Shore Excursion and Port Reviews
Monaco at its Finest
Language and Currency
What is Monaco Like?
What is the Weather Like?
Where Does the Ship Dock?
Where is the Shopping?
What is There to Buy?
What is There To Do?
Is There Anything of a “Don’t Miss Quality?
Are There Any Great Restaurants or Bars?
A passport is required, but no visa is required for stays less than 90 days.
The official language of Monaco is French, but some English is spoken in many tourist areas. The official currency of Monaco is the euro. Dollars are rarely accepted, other than at some souvenir shops and other high profile tourist locations. Even there, euros may be demanded. The best way to obtain euros is by using your ATM card at one of the plentiful ATM machines. Credit Cards (Amex, VISA, MasterCard) are widely accepted, but Traveler's Checks are rarely tendered.
Monaco, Taken From Monaco's Palace
Monaco is one of the world's most fascinating principalities. Home to some of the wealthiest people in the world, Monaco exudes a "rich and famous" lifestyle. One commonly sees Ferraris, Rolls Royces and other expensive automobiles driving about by Monaco's residents as they make their way to the grocery store to pick up some items.
Monaco is blessed with perfect Mediterranean weather and you can expect sunny skies in the summer and plenty of beach weather with average temperatures in the 70s and 80s.
Docked in Monaco
Ships dock at the brand new terminal built at the harbor entrance. There is also a small dock within the harbor. Some ships will still anchor outside of Monaco and tender into the harbor. All docks and tender wharfs are within easy walking distance to the city.
Monaco Shopping Street
Shopping opportunities are everywhere in Monaco. "Centre Commercial de Fontvieille" is a mall full of exclusive shops and boutiques and Rue Princesse Caroline is a pedestrian street full of boutiques, shops and markets that will interest any shopper. There are several souvenir shops fronting the harbor selling everything imaginable sporting the names of Monaco and Monte Carlo.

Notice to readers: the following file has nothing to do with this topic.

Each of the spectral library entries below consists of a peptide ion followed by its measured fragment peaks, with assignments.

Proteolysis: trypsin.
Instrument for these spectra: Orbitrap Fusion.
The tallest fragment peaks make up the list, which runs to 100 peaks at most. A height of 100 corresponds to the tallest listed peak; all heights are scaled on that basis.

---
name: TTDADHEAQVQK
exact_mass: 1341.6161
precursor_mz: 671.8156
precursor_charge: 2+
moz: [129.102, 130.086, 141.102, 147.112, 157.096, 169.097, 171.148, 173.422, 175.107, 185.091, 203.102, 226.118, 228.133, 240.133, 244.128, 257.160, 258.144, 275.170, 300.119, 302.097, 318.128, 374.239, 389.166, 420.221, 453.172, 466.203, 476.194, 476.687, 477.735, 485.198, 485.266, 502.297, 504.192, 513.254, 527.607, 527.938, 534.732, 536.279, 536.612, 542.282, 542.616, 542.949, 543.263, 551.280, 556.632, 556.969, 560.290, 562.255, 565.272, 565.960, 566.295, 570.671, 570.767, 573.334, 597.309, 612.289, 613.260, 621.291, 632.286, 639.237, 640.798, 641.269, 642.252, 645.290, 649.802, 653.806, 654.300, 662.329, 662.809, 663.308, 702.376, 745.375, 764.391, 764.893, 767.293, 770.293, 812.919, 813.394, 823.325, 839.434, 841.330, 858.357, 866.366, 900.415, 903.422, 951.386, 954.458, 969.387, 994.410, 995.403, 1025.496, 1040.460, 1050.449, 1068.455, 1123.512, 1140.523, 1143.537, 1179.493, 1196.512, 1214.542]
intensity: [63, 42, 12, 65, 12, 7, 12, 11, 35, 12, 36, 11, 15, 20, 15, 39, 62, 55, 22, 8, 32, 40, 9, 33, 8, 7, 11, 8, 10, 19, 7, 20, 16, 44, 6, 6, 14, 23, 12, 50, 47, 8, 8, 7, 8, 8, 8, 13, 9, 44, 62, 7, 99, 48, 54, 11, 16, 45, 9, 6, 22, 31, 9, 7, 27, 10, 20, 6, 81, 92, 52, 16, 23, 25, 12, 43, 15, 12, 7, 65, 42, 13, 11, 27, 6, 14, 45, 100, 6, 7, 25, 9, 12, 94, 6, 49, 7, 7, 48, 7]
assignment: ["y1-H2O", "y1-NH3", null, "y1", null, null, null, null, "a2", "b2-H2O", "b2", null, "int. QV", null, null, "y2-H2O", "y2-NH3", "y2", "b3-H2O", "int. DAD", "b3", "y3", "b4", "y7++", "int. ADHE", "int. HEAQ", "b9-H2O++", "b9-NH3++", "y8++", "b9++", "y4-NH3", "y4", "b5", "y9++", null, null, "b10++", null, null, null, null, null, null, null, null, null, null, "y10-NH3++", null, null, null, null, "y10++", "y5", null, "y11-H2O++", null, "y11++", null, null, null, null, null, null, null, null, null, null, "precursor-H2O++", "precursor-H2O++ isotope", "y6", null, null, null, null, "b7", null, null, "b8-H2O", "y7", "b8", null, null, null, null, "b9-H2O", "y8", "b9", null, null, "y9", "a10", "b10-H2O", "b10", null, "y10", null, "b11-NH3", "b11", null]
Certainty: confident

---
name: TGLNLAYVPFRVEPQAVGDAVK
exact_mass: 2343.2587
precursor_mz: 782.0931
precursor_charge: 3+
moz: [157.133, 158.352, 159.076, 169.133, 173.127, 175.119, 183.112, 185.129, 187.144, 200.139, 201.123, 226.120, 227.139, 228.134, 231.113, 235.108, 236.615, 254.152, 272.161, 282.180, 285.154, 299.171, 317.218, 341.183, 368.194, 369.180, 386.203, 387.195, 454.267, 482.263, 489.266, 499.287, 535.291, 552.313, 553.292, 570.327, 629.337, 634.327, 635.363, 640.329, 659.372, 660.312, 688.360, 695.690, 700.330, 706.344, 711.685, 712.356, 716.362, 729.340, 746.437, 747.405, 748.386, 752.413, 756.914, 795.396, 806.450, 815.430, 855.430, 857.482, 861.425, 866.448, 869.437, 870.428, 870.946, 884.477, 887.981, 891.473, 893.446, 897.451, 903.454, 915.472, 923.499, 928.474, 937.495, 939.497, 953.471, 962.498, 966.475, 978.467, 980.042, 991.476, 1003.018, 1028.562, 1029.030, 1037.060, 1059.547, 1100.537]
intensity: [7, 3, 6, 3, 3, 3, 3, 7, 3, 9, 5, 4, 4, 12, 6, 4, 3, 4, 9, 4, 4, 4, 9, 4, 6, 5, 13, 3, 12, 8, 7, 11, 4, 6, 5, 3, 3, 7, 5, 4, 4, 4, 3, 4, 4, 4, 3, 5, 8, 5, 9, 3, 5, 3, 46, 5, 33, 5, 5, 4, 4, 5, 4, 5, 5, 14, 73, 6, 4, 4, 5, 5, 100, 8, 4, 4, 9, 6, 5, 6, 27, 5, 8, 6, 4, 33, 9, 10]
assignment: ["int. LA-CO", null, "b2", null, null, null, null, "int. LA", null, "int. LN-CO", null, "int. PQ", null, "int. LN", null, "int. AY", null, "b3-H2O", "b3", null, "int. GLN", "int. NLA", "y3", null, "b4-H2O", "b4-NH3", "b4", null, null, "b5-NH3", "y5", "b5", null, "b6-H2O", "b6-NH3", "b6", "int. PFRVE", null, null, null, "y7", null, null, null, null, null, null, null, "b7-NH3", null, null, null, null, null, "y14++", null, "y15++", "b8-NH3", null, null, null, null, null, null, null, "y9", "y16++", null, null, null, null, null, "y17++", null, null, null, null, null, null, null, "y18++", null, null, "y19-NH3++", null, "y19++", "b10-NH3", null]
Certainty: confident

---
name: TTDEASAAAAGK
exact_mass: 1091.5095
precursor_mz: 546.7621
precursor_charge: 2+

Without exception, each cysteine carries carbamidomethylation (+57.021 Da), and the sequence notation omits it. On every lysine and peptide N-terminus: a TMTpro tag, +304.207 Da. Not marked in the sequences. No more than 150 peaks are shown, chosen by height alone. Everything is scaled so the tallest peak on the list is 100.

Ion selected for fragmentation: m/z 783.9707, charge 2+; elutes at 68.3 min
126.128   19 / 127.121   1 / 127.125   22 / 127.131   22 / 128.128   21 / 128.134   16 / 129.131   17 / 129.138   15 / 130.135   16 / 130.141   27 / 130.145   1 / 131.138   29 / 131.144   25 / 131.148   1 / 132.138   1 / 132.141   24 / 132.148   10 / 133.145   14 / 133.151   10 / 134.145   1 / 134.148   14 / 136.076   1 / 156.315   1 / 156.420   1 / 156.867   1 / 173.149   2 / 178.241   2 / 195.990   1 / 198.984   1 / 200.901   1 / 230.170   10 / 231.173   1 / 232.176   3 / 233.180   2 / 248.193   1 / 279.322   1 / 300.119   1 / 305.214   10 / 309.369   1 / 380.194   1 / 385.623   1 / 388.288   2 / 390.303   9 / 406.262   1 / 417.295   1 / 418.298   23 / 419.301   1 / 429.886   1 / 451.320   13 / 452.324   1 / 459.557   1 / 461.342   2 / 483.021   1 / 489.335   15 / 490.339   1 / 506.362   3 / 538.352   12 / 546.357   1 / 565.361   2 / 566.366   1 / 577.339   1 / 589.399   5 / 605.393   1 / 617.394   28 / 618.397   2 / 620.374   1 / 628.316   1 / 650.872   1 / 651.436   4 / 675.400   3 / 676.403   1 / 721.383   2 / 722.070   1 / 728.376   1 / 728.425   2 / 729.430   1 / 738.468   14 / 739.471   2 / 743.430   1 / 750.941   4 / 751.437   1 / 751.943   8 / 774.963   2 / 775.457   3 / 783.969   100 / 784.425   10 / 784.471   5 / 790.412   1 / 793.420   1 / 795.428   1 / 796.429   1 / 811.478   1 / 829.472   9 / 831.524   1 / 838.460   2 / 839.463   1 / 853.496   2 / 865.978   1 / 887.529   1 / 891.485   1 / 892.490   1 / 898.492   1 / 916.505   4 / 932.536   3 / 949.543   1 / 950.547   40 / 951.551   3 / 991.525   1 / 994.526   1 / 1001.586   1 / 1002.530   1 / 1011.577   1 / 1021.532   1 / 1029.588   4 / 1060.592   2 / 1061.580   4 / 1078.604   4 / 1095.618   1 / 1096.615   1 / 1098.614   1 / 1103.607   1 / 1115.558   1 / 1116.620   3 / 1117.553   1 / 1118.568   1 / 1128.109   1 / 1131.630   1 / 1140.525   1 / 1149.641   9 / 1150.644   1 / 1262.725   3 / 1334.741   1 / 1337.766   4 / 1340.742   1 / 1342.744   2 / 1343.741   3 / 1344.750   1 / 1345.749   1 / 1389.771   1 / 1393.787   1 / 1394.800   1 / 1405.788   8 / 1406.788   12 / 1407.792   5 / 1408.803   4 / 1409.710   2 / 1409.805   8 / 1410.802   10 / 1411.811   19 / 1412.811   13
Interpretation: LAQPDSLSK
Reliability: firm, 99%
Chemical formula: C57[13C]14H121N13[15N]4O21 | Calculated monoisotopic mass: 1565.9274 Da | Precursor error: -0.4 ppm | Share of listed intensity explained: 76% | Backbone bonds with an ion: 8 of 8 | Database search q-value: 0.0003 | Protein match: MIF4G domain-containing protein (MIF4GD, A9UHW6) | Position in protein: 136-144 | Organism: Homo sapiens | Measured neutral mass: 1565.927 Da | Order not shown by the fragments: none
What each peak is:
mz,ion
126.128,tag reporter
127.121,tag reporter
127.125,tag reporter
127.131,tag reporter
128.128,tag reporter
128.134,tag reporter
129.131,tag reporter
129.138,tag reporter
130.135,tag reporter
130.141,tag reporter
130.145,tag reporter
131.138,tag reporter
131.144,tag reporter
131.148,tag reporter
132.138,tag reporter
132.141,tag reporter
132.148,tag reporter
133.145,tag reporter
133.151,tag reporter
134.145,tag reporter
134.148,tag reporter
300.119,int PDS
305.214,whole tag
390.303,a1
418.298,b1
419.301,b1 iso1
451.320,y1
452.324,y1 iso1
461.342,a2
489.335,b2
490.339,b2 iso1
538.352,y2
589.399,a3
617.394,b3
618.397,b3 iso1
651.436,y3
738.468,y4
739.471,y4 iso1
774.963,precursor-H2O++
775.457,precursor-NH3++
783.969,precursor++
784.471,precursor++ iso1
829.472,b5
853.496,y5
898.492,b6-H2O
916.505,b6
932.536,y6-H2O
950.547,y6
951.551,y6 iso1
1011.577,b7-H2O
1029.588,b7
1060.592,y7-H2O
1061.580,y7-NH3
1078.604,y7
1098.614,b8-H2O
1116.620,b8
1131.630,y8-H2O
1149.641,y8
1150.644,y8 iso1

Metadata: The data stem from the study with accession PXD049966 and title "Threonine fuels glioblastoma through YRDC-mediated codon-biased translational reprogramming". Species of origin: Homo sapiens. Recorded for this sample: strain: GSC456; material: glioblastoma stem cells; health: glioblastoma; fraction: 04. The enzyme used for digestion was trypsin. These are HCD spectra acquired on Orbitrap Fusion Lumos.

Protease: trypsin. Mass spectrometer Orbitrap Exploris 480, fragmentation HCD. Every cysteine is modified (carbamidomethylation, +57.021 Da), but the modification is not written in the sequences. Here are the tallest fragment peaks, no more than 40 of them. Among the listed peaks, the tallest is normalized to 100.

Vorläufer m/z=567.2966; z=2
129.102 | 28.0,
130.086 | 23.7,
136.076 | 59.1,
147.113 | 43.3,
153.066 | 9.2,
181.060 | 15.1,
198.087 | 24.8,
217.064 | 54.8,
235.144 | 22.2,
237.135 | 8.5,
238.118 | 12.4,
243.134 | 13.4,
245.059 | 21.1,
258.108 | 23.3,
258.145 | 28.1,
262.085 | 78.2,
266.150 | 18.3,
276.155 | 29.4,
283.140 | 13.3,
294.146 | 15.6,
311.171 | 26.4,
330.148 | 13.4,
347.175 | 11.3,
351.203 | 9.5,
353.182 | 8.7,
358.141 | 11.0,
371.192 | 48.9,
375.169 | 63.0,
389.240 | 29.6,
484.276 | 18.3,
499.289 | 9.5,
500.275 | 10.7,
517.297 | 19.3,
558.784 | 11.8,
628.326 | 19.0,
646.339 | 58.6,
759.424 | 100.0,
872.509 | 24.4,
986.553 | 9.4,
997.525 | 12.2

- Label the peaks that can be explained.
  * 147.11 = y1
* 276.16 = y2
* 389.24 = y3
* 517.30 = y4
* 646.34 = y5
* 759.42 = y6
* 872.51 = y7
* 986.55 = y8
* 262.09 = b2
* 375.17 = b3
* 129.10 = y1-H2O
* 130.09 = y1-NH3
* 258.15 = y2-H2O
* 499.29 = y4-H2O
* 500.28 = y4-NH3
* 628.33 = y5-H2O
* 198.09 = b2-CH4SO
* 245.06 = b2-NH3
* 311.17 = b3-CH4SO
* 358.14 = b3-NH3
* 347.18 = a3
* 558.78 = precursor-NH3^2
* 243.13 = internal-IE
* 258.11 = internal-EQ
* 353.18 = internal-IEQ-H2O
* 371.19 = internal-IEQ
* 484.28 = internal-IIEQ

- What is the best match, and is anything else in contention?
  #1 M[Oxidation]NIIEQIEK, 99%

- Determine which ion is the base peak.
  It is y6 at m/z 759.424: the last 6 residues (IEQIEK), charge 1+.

Shopping in Monaco-Ville Around the Palace
There is also excellent shopping of interest to visitors in Monaco-Ville around the palace. The narrow pedestrian streets offer many unique shops and boutiques.
Monaco, Trinkets Anyone?
Designer clothes, fine French wines, souvenirs, ceramic dolls, collectibles from the Grand Prix that takes place annually in Monte Carlo and tons of upscale shopping.
Monte Carlo's Grand Casino
Monaco is best explored on foot, so be sure to wear comfortable walking shoes. There are a good number of hills to climb, so be sure to plan for that, as well. The best way to explore Monaco is to start on the west end of the town and work your way into the downtown area. Since all of Monaco is only one square mile, you will have no problem keeping your sense of direction. There is an excellent Oceanographic Museum on the west side of Monaco that you can reach by using the elevator to take you to the top of the hill.
If you continue walking along Avenue Saint-Martin you will come upon the Monaco Cathedral and it is well worth a visit. This is where Grace Kelly's tomb is located.
Palace of the Prince of Monaco
Further along is the Palace of the Prince of Monaco.
If you are there around noontime, you might enjoy the changing of the guards ceremony that is performed daily.
From the west end of Monte Carlo you can make your way to the downtown area for shopping and maybe enjoying one of the cafes and when you are ready to move on, walk to the yacht harbor front and take the road that skirts the yacht harbor heading south and up the hill until you hit the open ocean. A little further lies the Grand Casino.
The Casino Square in Monte Carlo, Monaco
The square at the entrance of the casino is well worth exploring. Check out the jewelry in the window of the jewelry store for some entertainment. I once saw a watch there that was so encrusted in diamonds (bracelet and all) that it must have cost several hundreds of thousand dollars.
The Casino in Monte Carlo, Monaco
If you intend to enter the Grand Casino, be aware there is a strict dress code that is enforced and that you will need your passport to enter. Once in, about all you will see is the public slot machine area and not much more. The tour desk on your ship should have maps of Monaco that highlight where the sights are located and also the neat tunnels, elevators and escalators that can take the bite out of having to climb up and down hills.
You can easily spend the entire day in Monaco, but if you want to see anything beyond Monaco you might consider Eze and Nice. These areas are featured in the Nice Port Review
Yes, just walking the length and breadth of Monaco is a "don't miss".
I don't think you can miss in Monaco, but get ready to pay.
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